Lapisse, faced with only a small body of horse, deployed his battalions and continued his advance.  With Lapisse’s force on the left and 14th Ligne passing over the makeshift bridge in force the retreating Russians were hard pressed.  While the infantry and cavalry managed to withdraw in good order, 6 guns emplaced in the redoubt could not be withdrawn in time and were captured by the French who by this point outnumbered the Russians by 2-1 on the right bank.  Barclay’s forces withdrew down the main road towards Nowemiasto.  As the remainder of 14th Ligne and 16th Légère crossed at the bridge, Lapisse formed them up and set off in pursuit of the Russians towards Nowemiasto.

As the Russians began withdrawing from their positions (around 1:30), Captain Lesecq of the engineers had set to work rebuilding the bridge with his party of sappers.  By 2:00 the bridge was passable and Milhaud’s cavalry, Lefranc’s Brigade (44th and 105th Ligne) and the artillery crossed to the right bank.  Milhaud joined Lapisse’s forces in pursuit of Barclay, although the pursuit was limited to driving the Russians back and securing the bridgehead.  The forces of Lapisse and Milhaud bivouacked a short distance from the river that night.  

With the bridge at Kolozab secured and Barclay’s forces retiring on Nowemiasto, there remained only the Russian forces to the north.  Colonel Ershov, commanding the Tenguinsk Musketeer Regiment, had received orders from Barclay to withdraw, but soon after lost contact with him due to Lapisse’s aggressive pursuit.  As a result, he withdrew Tenguinsk to the north through the woods, intending to join forces with Davydovskii at Sochocin and retire from there to Nowemiasto. Augereau directed Lefranc to the north in pursuit of the Tenguinsk Regiment and to support the operations of Augereau’s 2nd Division at Sochocin

Conclusions

French casualties at Kolozab are given as 33 dead, 225 wounded from Desjardin’s division.  There does not appear to have been any casualties in Milhaud’s brigade, which was only involved in the pursuit.  Lapisse’s brigade incurred the majority of these casualties with 14th Ligne suffering the most.  Casualties from Lefranc’s brigade are included in this total, although Lefranc’s regiments were engaged to the north at Sochocin against the Tenguinsk musketeers.  The 14th ligne had ten officers killed and wounded in the crossing of the Wkra of 24 December.  The other French regiments at Kolozab do not appear to have suffered any officer casualties in the action.[5]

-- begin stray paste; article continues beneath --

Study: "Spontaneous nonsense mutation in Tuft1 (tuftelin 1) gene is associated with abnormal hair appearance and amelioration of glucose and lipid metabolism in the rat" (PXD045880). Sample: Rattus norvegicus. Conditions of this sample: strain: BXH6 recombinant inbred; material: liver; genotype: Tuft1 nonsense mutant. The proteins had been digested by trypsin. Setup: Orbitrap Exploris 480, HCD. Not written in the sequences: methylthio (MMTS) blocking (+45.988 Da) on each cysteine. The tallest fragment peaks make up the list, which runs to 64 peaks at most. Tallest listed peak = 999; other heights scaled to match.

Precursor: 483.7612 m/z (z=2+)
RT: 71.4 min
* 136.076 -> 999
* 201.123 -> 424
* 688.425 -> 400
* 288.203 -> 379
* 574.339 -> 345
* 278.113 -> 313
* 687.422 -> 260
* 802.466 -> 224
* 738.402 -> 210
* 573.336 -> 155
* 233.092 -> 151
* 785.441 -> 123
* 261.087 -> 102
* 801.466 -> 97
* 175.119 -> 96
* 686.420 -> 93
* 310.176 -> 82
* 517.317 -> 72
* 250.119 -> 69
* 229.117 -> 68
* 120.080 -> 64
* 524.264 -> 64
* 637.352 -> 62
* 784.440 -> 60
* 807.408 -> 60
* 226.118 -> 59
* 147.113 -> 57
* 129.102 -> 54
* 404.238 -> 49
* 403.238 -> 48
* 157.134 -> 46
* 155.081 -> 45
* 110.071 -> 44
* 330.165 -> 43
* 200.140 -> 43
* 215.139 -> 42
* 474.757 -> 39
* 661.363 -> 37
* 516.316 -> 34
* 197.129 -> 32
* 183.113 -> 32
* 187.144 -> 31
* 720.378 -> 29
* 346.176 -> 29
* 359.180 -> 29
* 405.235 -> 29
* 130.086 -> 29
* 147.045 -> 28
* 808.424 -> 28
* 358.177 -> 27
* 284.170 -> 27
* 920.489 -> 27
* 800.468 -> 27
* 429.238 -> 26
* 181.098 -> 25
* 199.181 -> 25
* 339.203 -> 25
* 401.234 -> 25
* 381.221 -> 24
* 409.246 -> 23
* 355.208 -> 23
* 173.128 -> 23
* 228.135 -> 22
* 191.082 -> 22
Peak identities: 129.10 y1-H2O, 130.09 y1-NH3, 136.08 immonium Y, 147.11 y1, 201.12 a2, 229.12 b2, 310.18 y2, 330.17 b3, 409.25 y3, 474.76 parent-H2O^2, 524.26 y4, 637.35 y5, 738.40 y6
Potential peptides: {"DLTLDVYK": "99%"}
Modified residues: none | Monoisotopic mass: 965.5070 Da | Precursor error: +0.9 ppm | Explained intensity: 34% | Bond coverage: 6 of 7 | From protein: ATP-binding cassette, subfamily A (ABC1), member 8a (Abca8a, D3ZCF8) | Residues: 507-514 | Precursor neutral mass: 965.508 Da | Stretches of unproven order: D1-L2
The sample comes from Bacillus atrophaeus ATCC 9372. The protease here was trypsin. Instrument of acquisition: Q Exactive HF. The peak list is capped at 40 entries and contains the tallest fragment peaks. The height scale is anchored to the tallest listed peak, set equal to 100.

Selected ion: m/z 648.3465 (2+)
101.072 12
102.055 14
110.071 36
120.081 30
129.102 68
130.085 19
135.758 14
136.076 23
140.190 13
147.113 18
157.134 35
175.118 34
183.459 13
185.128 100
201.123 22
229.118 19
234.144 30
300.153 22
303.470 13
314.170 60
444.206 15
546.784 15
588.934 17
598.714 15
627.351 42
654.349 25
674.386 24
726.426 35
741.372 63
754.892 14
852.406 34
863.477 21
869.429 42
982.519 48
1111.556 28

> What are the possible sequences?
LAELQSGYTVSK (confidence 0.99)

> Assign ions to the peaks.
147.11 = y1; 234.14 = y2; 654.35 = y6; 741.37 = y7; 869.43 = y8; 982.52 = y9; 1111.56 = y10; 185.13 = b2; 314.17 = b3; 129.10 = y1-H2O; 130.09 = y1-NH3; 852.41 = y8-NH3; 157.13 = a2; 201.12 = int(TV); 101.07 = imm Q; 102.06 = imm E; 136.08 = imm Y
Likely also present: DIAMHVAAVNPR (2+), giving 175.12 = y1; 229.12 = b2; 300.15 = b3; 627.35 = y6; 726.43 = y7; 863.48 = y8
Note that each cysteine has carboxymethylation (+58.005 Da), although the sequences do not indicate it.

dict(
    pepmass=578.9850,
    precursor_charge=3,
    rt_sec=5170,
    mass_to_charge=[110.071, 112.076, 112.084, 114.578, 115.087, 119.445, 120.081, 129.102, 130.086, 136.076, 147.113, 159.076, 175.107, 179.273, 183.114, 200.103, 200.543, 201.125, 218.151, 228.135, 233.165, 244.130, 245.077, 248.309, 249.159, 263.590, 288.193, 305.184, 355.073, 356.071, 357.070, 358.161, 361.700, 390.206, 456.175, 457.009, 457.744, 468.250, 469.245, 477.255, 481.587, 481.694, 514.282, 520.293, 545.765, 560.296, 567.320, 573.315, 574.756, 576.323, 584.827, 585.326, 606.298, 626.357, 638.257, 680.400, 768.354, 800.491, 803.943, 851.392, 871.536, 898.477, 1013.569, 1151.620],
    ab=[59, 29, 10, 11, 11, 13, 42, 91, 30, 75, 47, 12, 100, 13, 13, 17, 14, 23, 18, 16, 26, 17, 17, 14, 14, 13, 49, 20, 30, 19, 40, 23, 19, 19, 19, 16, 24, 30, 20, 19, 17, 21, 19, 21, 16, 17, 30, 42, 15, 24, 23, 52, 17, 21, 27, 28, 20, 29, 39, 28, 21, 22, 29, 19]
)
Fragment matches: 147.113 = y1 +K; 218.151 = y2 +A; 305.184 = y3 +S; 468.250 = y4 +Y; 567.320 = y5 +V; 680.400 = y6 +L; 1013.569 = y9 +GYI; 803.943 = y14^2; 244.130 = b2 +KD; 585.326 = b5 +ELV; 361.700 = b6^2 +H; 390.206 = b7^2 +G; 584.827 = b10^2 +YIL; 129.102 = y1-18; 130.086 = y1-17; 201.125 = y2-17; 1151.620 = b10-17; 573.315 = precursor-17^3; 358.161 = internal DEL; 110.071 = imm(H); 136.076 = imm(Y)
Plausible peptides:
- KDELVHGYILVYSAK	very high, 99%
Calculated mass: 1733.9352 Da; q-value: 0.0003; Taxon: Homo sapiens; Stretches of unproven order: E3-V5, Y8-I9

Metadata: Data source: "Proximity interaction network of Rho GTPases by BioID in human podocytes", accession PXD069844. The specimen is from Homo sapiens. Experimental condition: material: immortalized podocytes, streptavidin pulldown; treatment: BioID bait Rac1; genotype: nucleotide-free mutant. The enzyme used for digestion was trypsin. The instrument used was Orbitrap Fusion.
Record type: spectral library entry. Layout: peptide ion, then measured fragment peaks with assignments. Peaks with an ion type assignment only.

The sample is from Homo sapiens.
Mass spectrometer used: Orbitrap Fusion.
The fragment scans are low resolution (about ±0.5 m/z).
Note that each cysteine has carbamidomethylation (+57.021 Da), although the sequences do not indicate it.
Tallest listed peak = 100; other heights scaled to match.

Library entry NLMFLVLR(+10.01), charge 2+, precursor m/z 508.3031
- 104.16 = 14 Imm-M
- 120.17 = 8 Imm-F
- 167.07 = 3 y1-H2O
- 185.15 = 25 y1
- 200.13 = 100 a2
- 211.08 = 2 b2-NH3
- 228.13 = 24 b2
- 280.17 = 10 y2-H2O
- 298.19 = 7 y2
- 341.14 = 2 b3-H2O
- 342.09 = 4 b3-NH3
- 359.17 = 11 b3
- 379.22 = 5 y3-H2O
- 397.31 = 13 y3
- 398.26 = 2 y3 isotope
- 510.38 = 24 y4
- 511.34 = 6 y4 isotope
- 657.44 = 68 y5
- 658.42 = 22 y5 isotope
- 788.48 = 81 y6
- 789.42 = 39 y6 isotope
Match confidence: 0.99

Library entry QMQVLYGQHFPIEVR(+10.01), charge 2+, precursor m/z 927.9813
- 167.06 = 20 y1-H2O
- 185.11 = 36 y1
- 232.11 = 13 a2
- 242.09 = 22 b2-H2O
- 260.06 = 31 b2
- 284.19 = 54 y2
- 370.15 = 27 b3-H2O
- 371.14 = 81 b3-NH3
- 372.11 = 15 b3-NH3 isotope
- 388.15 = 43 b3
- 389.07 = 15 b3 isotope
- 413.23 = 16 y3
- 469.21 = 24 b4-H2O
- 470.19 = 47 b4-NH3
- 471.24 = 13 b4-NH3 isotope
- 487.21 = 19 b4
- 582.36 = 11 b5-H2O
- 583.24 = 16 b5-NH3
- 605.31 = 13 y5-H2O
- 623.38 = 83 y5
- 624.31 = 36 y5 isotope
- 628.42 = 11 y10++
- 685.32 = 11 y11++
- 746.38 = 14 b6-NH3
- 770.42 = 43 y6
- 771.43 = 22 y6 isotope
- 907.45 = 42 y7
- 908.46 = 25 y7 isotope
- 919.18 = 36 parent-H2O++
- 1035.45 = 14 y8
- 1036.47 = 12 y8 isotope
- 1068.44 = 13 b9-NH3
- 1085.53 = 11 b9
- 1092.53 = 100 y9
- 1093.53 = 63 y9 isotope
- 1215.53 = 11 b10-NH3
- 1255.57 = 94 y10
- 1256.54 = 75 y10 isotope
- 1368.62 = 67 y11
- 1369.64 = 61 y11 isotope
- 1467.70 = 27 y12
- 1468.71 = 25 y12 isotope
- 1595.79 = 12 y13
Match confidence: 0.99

Russian losses are not stated in sources but seem to have been substantially lighter.  The action at Kolozab is interesting in that both sides achieved their objective to some degree, although neither side is immune from criticism.  Barclay’s position was a difficult one, and clearly he was not expected to do more than delay the French.  However, given the proximity of the ford at Sobieski (and indeed others farther downstream), the failure to deploy infantry at the ford or to cover his left seems a serious omission.  A battalion of Tenguinsk, it seems, would have been sufficient to slow Lapisse sufficiently to hold the position longer and prevent the loss of the artillery without overly weakening the central reserve between the two posts he was defending. 

On the French side, Savary and his men demonstrated ample bravery and élan, receiving high praise from Desjardin in the report of the battle and Napoleon in his 45th Bulletin.  However, the wisdom of Savary’s actions is questionable.  At Borkowo, a turning movement alone was sufficient to dislodge the defenders and deliver the bridge into the hands of the French with an insignificant loss of life.  The substantially higher losses suffered at Kolozab are the direct result of the storming of the bridge, an action that in retrospect seems reckless and wholly unnecessary.  Certainly the French could have achieved as much with fewer losses had Savary waited to storm the bridge after Lapisse arrived on Barclay’s flank.


French Order of Battle at Kolozab

1st Division - Général-de-Division Desjardin

Regiment

Colonel

Strength
(as of 15 December)

1st Brigade - Général-de-BrigadePierre Bellon Lapisse

16th Légère (3 battalions)

Colonel Harispe

1960

14th Ligne (2 battalions)

Colonel Savary

1314

2nd Brigade - Général-de-Brigade Jacques Lefranc

44th Ligne (2 battalions)

Colonel Sandeur

1513

105th Ligne (2 battalions)

Colonel Habert

1545

Attached Artillery

4th Company 3rd Foot Artillery

 

328

2nd Company 6th Horse Artillery

 

Total

 

6675

                                               

Light Cavalry Brigade - Général-de-Brigade Milhaud

Regiment

Commander

Strength
(as of 28 November)

1st Hussars